Supreme Court Accepts Obamacare Religious Freedom Suit

This has driven Progressives to their typical barking moonbat level 10 status

(The Hill) The Obama administration faces a tough task in convincing the Supreme Court to rule in favor of ObamaCare’s contraception mandate, according to legal experts.

They say Chief Justice John Roberts’s court, which upheld the health law in a landmark 2012 decision, has generally set a high bar for limiting religious rights.

In addition, Justice Anthony Kennedy, often the court’s swing vote, authored a 1993 decision that exempted a religious group from following laws it said were contradictory with its beliefs.

The Supreme Court announced on Tuesday that it would consider the case, possibly in its spring term.

While Hobby Lobby and other businesses opposed to the mandate don’t have a slam dunk case, experts said it will be tough to convince the court that the federal government can order businesses to pay for contraception coverage that goes against their owners’ religious beliefs.

Many news outlets are framing this in terms of Citizens United and “corporate personhood”, but that has nothing to do with the issue

Congress shall make no law respecting an establishment of religion, or prohibiting the free exercise thereof; or abridging the freedom of speech, or of the press; or the right of the people peaceably to assemble, and to petition the Government for a redress of grievances.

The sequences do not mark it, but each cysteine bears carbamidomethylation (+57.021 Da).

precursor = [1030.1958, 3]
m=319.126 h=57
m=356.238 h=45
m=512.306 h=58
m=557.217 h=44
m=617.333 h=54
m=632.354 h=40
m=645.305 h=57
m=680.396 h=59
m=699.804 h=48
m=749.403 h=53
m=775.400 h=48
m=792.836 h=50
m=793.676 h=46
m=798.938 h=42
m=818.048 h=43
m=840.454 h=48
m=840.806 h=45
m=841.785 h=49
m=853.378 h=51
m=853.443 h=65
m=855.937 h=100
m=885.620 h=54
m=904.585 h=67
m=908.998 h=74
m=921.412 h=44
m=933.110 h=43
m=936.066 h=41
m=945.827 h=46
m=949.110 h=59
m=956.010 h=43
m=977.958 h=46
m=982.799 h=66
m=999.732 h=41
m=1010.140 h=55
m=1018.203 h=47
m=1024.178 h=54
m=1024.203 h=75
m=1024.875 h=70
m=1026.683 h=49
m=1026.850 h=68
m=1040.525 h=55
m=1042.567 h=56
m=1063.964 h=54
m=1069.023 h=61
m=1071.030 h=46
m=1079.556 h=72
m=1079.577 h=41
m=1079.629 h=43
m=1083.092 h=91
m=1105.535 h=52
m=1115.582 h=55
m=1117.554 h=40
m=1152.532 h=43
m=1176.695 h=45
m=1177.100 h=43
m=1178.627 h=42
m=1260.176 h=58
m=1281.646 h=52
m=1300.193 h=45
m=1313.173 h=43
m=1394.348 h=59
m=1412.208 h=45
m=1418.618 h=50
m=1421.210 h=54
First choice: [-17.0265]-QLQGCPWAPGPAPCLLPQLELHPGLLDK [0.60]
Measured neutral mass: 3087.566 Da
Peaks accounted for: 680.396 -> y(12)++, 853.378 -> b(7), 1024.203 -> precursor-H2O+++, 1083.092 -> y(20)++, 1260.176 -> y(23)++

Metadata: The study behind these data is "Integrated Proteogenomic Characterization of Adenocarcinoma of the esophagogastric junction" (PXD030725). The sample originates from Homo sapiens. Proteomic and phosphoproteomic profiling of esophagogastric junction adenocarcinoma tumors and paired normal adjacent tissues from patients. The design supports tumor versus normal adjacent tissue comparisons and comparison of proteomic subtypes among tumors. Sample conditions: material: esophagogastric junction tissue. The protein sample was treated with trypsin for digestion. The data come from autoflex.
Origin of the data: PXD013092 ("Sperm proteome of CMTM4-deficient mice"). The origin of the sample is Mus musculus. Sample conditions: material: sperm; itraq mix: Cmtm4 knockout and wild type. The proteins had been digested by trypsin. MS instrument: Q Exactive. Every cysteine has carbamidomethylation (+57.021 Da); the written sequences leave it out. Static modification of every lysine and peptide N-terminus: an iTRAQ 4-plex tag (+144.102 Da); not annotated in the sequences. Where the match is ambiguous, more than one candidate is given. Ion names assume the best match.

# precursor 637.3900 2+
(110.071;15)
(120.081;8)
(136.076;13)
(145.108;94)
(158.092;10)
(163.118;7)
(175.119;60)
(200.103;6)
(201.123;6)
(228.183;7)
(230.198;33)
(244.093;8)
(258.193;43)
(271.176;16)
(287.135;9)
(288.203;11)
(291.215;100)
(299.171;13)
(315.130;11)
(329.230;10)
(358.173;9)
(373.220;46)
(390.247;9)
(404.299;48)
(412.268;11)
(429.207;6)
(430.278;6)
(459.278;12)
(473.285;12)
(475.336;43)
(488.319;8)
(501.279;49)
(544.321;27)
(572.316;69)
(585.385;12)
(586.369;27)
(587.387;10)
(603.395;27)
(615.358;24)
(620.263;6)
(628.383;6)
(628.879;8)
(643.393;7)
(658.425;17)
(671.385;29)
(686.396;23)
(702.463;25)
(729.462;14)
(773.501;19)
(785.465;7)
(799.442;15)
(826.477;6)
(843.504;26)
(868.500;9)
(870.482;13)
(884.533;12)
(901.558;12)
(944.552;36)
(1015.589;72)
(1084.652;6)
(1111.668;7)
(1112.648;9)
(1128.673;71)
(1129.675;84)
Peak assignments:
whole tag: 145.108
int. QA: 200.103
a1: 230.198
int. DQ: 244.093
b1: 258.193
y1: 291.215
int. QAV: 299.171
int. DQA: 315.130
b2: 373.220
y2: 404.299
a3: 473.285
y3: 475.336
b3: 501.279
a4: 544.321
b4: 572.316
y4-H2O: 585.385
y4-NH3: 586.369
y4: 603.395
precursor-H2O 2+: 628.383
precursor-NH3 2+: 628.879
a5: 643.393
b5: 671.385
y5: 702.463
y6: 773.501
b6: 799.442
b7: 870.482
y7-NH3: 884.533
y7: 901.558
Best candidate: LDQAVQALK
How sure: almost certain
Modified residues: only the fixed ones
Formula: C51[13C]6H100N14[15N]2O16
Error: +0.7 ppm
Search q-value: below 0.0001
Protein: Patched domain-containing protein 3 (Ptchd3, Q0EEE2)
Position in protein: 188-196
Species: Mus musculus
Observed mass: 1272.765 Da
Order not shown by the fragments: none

The 1st is about what Congress cannot do. It restricts them. Nowhere is any difference made between citizens, groups, and companies.

That’s an important point: if Team Obama loses this suit, it will not harm the “Affordable” Care Act in the least. Nowhere in the ACA is there a mandate for contraception, sterilization, nor abortifacients. These mandates were part of the rule making process, as the ACA gave the head of Health and Human Services enormous power and latitude to craft how the law works. If Hobby Lobby et al win the case, all this will mean will be that the rule has to be rolled back to not include any who have a religious objection, if not see the rule tossed completely. I’m going to place my bet and say that SCOTUS determines the former.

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